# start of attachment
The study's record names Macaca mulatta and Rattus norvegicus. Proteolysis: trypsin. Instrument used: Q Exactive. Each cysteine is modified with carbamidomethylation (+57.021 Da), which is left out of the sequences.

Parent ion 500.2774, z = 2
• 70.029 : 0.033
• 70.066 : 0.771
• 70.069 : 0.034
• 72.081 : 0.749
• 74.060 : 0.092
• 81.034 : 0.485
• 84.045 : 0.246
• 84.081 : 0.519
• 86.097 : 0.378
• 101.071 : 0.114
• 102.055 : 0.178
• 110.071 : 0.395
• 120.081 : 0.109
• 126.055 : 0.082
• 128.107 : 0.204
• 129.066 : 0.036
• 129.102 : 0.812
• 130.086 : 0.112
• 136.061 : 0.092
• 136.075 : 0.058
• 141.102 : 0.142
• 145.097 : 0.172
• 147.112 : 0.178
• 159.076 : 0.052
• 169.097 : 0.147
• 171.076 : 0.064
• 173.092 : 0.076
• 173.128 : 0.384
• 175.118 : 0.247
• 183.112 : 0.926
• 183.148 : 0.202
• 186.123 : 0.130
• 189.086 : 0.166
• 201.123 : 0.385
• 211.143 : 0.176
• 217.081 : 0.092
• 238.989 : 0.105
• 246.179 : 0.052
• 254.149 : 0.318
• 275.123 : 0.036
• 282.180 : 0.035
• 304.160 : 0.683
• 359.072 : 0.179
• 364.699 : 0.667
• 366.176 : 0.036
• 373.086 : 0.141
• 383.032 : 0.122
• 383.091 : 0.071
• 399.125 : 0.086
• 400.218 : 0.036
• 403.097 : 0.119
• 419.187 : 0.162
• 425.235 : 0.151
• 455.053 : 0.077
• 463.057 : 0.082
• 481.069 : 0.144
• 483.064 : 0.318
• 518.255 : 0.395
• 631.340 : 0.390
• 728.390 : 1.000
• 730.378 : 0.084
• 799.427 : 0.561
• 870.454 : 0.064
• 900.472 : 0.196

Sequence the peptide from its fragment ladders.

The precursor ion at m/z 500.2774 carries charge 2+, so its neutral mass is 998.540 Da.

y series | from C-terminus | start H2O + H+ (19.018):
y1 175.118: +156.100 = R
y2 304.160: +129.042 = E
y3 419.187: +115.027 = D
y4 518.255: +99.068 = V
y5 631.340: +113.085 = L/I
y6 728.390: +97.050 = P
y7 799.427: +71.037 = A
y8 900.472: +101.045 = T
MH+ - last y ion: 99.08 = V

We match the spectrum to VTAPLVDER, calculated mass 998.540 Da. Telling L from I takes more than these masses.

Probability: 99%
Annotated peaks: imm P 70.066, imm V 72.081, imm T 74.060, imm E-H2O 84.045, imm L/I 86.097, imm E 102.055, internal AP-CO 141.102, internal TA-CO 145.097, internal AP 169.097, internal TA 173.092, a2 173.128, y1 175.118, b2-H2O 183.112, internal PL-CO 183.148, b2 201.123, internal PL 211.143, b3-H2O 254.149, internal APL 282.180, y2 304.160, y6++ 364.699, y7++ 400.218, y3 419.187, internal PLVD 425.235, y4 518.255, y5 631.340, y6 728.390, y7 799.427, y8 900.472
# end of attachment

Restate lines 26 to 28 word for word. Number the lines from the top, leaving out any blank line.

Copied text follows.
• 159.076 : 0.052
• 169.097 : 0.147
• 171.076 : 0.064